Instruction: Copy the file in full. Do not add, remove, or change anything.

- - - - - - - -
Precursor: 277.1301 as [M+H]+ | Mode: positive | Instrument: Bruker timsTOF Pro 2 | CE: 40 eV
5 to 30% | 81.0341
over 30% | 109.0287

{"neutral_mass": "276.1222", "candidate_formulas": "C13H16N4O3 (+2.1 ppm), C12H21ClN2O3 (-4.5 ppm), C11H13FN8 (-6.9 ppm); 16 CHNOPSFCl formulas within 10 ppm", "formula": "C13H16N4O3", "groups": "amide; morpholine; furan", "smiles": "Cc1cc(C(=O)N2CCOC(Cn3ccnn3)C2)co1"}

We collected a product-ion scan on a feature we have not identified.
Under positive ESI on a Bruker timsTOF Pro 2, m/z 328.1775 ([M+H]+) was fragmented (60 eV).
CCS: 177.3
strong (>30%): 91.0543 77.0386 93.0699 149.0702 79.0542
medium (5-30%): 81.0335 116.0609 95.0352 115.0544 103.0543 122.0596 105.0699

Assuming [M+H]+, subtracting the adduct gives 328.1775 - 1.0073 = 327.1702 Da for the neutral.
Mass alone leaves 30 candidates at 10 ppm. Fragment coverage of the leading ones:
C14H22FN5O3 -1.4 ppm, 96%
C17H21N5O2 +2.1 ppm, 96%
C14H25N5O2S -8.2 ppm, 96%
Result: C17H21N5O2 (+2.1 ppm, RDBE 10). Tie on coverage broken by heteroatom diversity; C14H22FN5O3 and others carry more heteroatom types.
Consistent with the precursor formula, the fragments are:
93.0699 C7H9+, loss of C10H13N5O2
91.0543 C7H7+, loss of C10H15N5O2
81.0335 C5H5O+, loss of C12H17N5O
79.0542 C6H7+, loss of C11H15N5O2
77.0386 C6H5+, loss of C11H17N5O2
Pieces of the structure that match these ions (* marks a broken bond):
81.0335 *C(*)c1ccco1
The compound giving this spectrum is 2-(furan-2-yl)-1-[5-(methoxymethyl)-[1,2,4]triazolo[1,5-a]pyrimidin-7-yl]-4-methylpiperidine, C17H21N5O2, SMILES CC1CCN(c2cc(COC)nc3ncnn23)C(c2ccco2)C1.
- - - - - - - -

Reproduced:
Precursor: 277.1301 as [M+H]+ | Mode: positive | Instrument: Bruker timsTOF Pro 2 | CE: 40 eV
5 to 30% | 81.0341
over 30% | 109.0287

{"neutral_mass": "276.1222", "candidate_formulas": "C13H16N4O3 (+2.1 ppm), C12H21ClN2O3 (-4.5 ppm), C11H13FN8 (-6.9 ppm); 16 CHNOPSFCl formulas within 10 ppm", "formula": "C13H16N4O3", "groups": "amide; morpholine; furan", "smiles": "Cc1cc(C(=O)N2CCOC(Cn3ccnn3)C2)co1"}

We collected a product-ion scan on a feature we have not identified.
Under positive ESI on a Bruker timsTOF Pro 2, m/z 328.1775 ([M+H]+) was fragmented (60 eV).
CCS: 177.3
strong (>30%): 91.0543 77.0386 93.0699 149.0702 79.0542
medium (5-30%): 81.0335 116.0609 95.0352 115.0544 103.0543 122.0596 105.0699

Assuming [M+H]+, subtracting the adduct gives 328.1775 - 1.0073 = 327.1702 Da for the neutral.
Mass alone leaves 30 candidates at 10 ppm. Fragment coverage of the leading ones:
C14H22FN5O3 -1.4 ppm, 96%
C17H21N5O2 +2.1 ppm, 96%
C14H25N5O2S -8.2 ppm, 96%
Result: C17H21N5O2 (+2.1 ppm, RDBE 10). Tie on coverage broken by heteroatom diversity; C14H22FN5O3 and others carry more heteroatom types.
Consistent with the precursor formula, the fragments are:
93.0699 C7H9+, loss of C10H13N5O2
91.0543 C7H7+, loss of C10H15N5O2
81.0335 C5H5O+, loss of C12H17N5O
79.0542 C6H7+, loss of C11H15N5O2
77.0386 C6H5+, loss of C11H17N5O2
Pieces of the structure that match these ions (* marks a broken bond):
81.0335 *C(*)c1ccco1
The compound giving this spectrum is 2-(furan-2-yl)-1-[5-(methoxymethyl)-[1,2,4]triazolo[1,5-a]pyrimidin-7-yl]-4-methylpiperidine, C17H21N5O2, SMILES CC1CCN(c2cc(COC)nc3ncnn23)C(c2ccco2)C1.